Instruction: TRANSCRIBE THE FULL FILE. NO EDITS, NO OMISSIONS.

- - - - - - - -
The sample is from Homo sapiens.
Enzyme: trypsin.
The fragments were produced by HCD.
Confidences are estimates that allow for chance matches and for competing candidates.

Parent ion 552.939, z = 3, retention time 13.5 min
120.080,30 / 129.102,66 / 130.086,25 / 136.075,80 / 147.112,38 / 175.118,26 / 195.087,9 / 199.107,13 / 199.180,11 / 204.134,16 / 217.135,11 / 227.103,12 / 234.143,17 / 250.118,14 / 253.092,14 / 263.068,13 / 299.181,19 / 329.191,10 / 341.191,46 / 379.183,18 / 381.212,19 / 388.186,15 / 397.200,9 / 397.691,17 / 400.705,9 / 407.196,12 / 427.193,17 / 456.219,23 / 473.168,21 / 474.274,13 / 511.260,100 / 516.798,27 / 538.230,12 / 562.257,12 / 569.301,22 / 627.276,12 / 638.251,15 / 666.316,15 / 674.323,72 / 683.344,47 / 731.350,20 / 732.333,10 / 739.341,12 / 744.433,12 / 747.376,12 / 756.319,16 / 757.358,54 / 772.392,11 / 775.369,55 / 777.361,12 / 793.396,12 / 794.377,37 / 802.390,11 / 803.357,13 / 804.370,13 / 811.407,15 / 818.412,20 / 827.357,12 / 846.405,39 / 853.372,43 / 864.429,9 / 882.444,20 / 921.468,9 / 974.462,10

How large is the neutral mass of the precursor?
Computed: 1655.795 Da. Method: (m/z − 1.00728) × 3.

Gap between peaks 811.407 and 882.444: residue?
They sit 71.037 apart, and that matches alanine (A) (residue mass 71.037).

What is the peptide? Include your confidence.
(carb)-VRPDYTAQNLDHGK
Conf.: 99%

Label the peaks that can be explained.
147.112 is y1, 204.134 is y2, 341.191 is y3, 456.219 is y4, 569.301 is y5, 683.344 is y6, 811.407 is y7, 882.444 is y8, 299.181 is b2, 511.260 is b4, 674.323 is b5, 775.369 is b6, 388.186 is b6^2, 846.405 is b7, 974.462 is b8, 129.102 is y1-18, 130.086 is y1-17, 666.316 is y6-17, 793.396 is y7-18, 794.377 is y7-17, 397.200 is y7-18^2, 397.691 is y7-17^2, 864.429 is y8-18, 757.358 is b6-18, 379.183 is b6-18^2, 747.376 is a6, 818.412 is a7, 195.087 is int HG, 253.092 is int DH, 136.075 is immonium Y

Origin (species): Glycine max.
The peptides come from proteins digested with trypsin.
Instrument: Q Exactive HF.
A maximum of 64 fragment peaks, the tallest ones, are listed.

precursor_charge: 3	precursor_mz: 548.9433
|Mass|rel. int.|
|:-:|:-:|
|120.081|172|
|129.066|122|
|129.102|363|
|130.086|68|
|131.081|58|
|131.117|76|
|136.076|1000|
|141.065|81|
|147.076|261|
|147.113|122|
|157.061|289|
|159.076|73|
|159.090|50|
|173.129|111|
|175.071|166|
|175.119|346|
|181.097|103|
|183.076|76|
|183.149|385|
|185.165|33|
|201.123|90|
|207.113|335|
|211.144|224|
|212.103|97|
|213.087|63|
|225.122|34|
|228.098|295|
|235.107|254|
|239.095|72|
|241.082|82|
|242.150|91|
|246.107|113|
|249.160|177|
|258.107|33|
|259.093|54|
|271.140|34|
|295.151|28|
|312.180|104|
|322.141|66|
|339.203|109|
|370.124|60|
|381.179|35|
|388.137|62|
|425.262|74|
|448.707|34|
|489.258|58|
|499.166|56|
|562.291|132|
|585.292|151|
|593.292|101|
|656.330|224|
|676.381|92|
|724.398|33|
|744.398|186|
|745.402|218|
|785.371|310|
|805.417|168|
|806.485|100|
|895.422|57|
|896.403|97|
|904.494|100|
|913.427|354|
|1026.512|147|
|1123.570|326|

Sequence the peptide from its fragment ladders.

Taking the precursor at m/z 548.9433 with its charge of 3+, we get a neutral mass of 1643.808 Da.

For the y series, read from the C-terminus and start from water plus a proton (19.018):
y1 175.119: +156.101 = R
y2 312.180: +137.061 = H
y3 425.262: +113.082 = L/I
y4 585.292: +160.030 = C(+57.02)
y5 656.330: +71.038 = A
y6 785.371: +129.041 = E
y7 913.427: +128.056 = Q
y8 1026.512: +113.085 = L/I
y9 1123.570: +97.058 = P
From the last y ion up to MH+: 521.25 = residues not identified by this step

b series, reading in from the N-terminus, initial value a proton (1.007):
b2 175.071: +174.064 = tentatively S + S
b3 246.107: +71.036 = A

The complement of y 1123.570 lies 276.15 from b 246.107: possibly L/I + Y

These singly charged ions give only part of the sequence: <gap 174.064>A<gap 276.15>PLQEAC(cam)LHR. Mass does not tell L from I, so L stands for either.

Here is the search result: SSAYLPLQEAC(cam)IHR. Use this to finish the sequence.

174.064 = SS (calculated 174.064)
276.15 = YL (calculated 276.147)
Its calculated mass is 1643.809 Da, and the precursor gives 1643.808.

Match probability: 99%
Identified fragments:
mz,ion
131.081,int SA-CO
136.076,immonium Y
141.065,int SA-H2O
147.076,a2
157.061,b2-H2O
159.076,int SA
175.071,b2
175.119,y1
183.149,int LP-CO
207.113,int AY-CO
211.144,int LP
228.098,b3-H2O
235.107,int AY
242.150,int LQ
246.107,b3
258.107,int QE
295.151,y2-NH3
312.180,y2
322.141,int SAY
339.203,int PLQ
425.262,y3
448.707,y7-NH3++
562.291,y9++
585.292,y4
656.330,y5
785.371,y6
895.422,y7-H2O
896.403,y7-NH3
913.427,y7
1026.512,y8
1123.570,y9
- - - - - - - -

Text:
The sample is from Homo sapiens.
Enzyme: trypsin.
The fragments were produced by HCD.
Confidences are estimates that allow for chance matches and for competing candidates.

Parent ion 552.939, z = 3, retention time 13.5 min
120.080,30 / 129.102,66 / 130.086,25 / 136.075,80 / 147.112,38 / 175.118,26 / 195.087,9 / 199.107,13 / 199.180,11 / 204.134,16 / 217.135,11 / 227.103,12 / 234.143,17 / 250.118,14 / 253.092,14 / 263.068,13 / 299.181,19 / 329.191,10 / 341.191,46 / 379.183,18 / 381.212,19 / 388.186,15 / 397.200,9 / 397.691,17 / 400.705,9 / 407.196,12 / 427.193,17 / 456.219,23 / 473.168,21 / 474.274,13 / 511.260,100 / 516.798,27 / 538.230,12 / 562.257,12 / 569.301,22 / 627.276,12 / 638.251,15 / 666.316,15 / 674.323,72 / 683.344,47 / 731.350,20 / 732.333,10 / 739.341,12 / 744.433,12 / 747.376,12 / 756.319,16 / 757.358,54 / 772.392,11 / 775.369,55 / 777.361,12 / 793.396,12 / 794.377,37 / 802.390,11 / 803.357,13 / 804.370,13 / 811.407,15 / 818.412,20 / 827.357,12 / 846.405,39 / 853.372,43 / 864.429,9 / 882.444,20 / 921.468,9 / 974.462,10

How large is the neutral mass of the precursor?
Computed: 1655.795 Da. Method: (m/z − 1.00728) × 3.

Gap between peaks 811.407 and 882.444: residue?
They sit 71.037 apart, and that matches alanine (A) (residue mass 71.037).

What is the peptide? Include your confidence.
(carb)-VRPDYTAQNLDHGK
Conf.: 99%

Label the peaks that can be explained.
147.112 is y1, 204.134 is y2, 341.191 is y3, 456.219 is y4, 569.301 is y5, 683.344 is y6, 811.407 is y7, 882.444 is y8, 299.181 is b2, 511.260 is b4, 674.323 is b5, 775.369 is b6, 388.186 is b6^2, 846.405 is b7, 974.462 is b8, 129.102 is y1-18, 130.086 is y1-17, 666.316 is y6-17, 793.396 is y7-18, 794.377 is y7-17, 397.200 is y7-18^2, 397.691 is y7-17^2, 864.429 is y8-18, 757.358 is b6-18, 379.183 is b6-18^2, 747.376 is a6, 818.412 is a7, 195.087 is int HG, 253.092 is int DH, 136.075 is immonium Y

Origin (species): Glycine max.
The peptides come from proteins digested with trypsin.
Instrument: Q Exactive HF.
A maximum of 64 fragment peaks, the tallest ones, are listed.

precursor_charge: 3	precursor_mz: 548.9433
|Mass|rel. int.|
|:-:|:-:|
|120.081|172|
|129.066|122|
|129.102|363|
|130.086|68|
|131.081|58|
|131.117|76|
|136.076|1000|
|141.065|81|
|147.076|261|
|147.113|122|
|157.061|289|
|159.076|73|
|159.090|50|
|173.129|111|
|175.071|166|
|175.119|346|
|181.097|103|
|183.076|76|
|183.149|385|
|185.165|33|
|201.123|90|
|207.113|335|
|211.144|224|
|212.103|97|
|213.087|63|
|225.122|34|
|228.098|295|
|235.107|254|
|239.095|72|
|241.082|82|
|242.150|91|
|246.107|113|
|249.160|177|
|258.107|33|
|259.093|54|
|271.140|34|
|295.151|28|
|312.180|104|
|322.141|66|
|339.203|109|
|370.124|60|
|381.179|35|
|388.137|62|
|425.262|74|
|448.707|34|
|489.258|58|
|499.166|56|
|562.291|132|
|585.292|151|
|593.292|101|
|656.330|224|
|676.381|92|
|724.398|33|
|744.398|186|
|745.402|218|
|785.371|310|
|805.417|168|
|806.485|100|
|895.422|57|
|896.403|97|
|904.494|100|
|913.427|354|
|1026.512|147|
|1123.570|326|

Sequence the peptide from its fragment ladders.

Taking the precursor at m/z 548.9433 with its charge of 3+, we get a neutral mass of 1643.808 Da.

For the y series, read from the C-terminus and start from water plus a proton (19.018):
y1 175.119: +156.101 = R
y2 312.180: +137.061 = H
y3 425.262: +113.082 = L/I
y4 585.292: +160.030 = C(+57.02)
y5 656.330: +71.038 = A
y6 785.371: +129.041 = E
y7 913.427: +128.056 = Q
y8 1026.512: +113.085 = L/I
y9 1123.570: +97.058 = P
From the last y ion up to MH+: 521.25 = residues not identified by this step

b series, reading in from the N-terminus, initial value a proton (1.007):
b2 175.071: +174.064 = tentatively S + S
b3 246.107: +71.036 = A

The complement of y 1123.570 lies 276.15 from b 246.107: possibly L/I + Y

These singly charged ions give only part of the sequence: <gap 174.064>A<gap 276.15>PLQEAC(cam)LHR. Mass does not tell L from I, so L stands for either.

Here is the search result: SSAYLPLQEAC(cam)IHR. Use this to finish the sequence.

174.064 = SS (calculated 174.064)
276.15 = YL (calculated 276.147)
Its calculated mass is 1643.809 Da, and the precursor gives 1643.808.

Match probability: 99%
Identified fragments:
mz,ion
131.081,int SA-CO
136.076,immonium Y
141.065,int SA-H2O
147.076,a2
157.061,b2-H2O
159.076,int SA
175.071,b2
175.119,y1
183.149,int LP-CO
207.113,int AY-CO
211.144,int LP
228.098,b3-H2O
235.107,int AY
242.150,int LQ
246.107,b3
258.107,int QE
295.151,y2-NH3
312.180,y2
322.141,int SAY
339.203,int PLQ
425.262,y3
448.707,y7-NH3++
562.291,y9++
585.292,y4
656.330,y5
785.371,y6
895.422,y7-H2O
896.403,y7-NH3
913.427,y7
1026.512,y8
1123.570,y9